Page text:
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updated: 9/13/2012 12:07 AM

Dist. 15 superintendent gets five-year deal, 'modest' raise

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  • Scott Thompson

    Scott Thompson


Hoping to shut down the "revolving door" of Palatine Township Elementary District 15 superintendents who have come and gone in recent years, the board has approved a five-year deal for its leader.

Superintendent Scott Thompson's new contract, made official at Wednesday's board meeting, runs through the 2016-17 school year. It includes a 1.5 percent salary increase this year to about $224,000, and future adjustments will be decided annually based on a performance evaluation.

"I'm really honored that the board has the confidence in me to do this," Thompson said. "I feel good about what we're trying to do here."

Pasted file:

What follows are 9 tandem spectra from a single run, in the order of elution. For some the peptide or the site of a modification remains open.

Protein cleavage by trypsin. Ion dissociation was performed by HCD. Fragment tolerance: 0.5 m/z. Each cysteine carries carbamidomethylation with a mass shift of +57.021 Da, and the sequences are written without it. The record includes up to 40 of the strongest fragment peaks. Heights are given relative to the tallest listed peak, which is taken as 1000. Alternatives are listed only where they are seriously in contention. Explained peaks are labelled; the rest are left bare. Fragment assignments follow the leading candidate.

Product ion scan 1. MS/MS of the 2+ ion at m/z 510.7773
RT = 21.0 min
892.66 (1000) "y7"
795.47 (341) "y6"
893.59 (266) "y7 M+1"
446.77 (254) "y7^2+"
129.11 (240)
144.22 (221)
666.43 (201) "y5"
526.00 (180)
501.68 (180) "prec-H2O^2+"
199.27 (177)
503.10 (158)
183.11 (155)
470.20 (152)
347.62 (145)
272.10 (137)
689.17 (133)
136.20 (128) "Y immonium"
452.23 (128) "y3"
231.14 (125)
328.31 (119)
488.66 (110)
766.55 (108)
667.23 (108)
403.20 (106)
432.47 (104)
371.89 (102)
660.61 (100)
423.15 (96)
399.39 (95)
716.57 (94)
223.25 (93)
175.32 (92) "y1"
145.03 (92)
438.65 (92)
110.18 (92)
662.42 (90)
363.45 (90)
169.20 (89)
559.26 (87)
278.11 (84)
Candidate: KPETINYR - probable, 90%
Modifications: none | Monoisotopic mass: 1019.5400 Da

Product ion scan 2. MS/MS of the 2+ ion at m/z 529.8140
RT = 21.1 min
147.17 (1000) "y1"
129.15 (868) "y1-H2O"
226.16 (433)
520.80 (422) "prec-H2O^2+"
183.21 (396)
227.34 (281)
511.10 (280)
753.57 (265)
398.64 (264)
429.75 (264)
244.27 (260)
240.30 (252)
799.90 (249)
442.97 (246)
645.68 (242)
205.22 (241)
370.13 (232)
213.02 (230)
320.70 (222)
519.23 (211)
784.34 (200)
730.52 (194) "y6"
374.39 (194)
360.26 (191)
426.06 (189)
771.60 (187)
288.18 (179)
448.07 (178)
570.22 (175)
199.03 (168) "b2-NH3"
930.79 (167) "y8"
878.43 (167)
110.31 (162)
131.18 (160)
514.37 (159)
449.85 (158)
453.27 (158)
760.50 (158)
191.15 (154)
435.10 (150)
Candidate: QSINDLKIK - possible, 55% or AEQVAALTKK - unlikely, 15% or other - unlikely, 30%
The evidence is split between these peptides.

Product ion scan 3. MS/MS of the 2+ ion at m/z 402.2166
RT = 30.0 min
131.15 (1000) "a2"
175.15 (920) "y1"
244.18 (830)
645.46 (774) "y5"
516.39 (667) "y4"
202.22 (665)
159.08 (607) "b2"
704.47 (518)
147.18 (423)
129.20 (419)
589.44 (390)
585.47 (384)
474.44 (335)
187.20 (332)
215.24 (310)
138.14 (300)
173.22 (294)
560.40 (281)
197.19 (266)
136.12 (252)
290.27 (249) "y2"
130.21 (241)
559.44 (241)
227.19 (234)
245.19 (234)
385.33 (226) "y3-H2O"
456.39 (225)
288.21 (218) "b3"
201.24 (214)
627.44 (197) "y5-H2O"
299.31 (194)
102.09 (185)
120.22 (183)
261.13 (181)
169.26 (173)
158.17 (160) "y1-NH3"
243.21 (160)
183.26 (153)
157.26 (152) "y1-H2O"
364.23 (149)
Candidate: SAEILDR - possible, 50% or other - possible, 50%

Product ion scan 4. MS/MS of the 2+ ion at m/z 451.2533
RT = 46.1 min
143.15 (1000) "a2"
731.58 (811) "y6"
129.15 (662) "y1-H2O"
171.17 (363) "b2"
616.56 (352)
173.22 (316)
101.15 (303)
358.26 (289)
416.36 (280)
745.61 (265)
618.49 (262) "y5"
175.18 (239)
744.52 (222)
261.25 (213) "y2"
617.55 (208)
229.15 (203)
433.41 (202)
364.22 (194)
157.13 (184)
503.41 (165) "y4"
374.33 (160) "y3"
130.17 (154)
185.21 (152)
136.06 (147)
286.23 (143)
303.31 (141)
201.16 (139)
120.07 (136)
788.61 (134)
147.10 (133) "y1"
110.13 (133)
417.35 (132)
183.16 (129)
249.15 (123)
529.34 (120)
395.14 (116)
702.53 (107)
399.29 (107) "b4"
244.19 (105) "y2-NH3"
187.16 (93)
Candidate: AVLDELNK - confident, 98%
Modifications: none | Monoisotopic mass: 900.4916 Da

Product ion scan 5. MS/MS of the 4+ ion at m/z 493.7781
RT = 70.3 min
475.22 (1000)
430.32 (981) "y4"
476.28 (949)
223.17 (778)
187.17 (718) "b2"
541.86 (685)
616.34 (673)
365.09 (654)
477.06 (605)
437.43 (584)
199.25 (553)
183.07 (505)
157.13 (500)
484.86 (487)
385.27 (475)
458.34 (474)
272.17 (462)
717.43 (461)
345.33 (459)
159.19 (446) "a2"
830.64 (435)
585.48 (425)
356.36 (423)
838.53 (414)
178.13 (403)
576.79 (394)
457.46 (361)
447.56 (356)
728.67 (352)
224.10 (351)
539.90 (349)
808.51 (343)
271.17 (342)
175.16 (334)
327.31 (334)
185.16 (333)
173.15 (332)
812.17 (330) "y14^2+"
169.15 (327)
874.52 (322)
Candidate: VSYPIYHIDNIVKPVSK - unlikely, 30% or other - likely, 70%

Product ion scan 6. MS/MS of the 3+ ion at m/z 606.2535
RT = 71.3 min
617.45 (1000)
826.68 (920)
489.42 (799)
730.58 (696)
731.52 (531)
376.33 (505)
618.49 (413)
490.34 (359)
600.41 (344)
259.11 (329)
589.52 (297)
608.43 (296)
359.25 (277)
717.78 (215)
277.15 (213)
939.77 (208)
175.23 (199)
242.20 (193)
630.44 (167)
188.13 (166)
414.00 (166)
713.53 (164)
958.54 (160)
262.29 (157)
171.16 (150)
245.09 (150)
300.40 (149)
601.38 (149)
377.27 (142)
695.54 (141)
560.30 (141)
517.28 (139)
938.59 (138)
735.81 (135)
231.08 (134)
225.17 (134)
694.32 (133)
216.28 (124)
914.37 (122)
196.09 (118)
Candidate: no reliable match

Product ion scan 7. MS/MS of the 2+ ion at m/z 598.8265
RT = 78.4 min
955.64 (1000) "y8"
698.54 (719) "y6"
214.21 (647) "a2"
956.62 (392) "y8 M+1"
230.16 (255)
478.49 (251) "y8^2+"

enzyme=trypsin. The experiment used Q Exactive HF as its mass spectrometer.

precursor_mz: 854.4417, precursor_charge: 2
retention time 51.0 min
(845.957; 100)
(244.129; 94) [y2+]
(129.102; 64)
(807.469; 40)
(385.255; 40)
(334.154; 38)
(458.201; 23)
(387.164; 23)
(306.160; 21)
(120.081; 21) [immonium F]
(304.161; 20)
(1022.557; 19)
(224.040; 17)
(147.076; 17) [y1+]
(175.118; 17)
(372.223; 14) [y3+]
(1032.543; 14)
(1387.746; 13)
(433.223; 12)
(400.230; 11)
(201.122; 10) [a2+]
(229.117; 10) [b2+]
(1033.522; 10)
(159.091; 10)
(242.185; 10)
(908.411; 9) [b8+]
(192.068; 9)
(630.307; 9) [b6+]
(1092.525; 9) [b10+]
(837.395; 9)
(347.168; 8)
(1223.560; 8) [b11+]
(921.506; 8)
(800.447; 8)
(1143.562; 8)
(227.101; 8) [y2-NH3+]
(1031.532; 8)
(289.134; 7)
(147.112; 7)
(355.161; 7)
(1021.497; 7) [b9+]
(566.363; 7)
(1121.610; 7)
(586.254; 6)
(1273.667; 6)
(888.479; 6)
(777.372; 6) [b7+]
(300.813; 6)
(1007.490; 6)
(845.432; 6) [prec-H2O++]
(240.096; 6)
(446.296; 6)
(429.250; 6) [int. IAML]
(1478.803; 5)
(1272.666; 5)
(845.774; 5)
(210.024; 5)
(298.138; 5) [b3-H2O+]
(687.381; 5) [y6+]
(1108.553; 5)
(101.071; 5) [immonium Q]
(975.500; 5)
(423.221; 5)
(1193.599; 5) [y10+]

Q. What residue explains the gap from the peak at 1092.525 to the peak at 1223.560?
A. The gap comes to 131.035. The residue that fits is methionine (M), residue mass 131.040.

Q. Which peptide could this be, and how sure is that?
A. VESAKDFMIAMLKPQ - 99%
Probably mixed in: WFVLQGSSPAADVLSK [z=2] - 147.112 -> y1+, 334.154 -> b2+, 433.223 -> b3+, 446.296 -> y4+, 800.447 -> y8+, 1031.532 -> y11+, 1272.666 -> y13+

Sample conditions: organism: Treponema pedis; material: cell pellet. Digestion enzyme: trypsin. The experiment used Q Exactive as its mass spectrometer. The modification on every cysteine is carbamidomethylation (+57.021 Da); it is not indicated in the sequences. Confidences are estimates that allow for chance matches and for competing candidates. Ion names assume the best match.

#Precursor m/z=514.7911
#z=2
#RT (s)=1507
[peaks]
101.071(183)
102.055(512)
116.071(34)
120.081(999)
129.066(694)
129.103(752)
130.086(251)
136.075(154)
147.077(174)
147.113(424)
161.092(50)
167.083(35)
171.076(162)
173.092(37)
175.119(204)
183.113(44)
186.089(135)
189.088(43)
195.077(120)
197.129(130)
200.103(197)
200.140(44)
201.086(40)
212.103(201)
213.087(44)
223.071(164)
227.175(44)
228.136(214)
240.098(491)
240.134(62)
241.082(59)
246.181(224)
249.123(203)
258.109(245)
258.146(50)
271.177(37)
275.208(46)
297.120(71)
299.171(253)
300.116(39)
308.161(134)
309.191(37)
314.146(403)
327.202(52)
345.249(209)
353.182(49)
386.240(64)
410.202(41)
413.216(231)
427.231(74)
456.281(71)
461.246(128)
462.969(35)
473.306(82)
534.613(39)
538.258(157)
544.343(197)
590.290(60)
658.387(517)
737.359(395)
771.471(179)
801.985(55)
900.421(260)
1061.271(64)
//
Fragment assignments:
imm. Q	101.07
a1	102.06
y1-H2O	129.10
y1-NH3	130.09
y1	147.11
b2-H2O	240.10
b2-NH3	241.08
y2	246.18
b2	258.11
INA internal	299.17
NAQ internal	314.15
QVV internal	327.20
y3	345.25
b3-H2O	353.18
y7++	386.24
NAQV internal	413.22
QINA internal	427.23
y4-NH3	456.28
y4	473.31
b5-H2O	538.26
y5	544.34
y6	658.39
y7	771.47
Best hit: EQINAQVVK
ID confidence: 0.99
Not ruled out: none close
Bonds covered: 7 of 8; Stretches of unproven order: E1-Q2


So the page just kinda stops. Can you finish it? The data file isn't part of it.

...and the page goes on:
The agreement also contains a termination clause that would prevent some of the controversy over past deals.

Thompson predecessor Dan Lukich, now the superintendent of a much smaller school district in Virginia's Lancaster County, received $185,000 severance in a separation agreement after the board cited a difference in philosophies. Before him, some officials were critical of a contract amendment that gave Robert McKanna a raise as incentive to retire early.

Should the board decide to part ways with Thompson early, the maximum liability for District 15 would be to pay eight months' salary.

"In many agreements you have to pay for the balance of the contract," board President Tim Millar said.

As was the case in Thompson's former contract, District 15 isn't contributing to the Teachers' Retirement System on his behalf. It added the roughly $22,000 to his base salary instead, which could potentially save the district money if the state increases contribution requirements.

Millar pointed to Thompson's efforts to improve communication and said District 15 is in a much better position now -- especially financially -- compared to the past few years. He also lauded the superintendent for agreeing to the "modest" salary bump and for freezing his pay last year.

"We just wanted to make a statement to the community that we support his work," Millar said. "Things are much smoother than they've been in the past."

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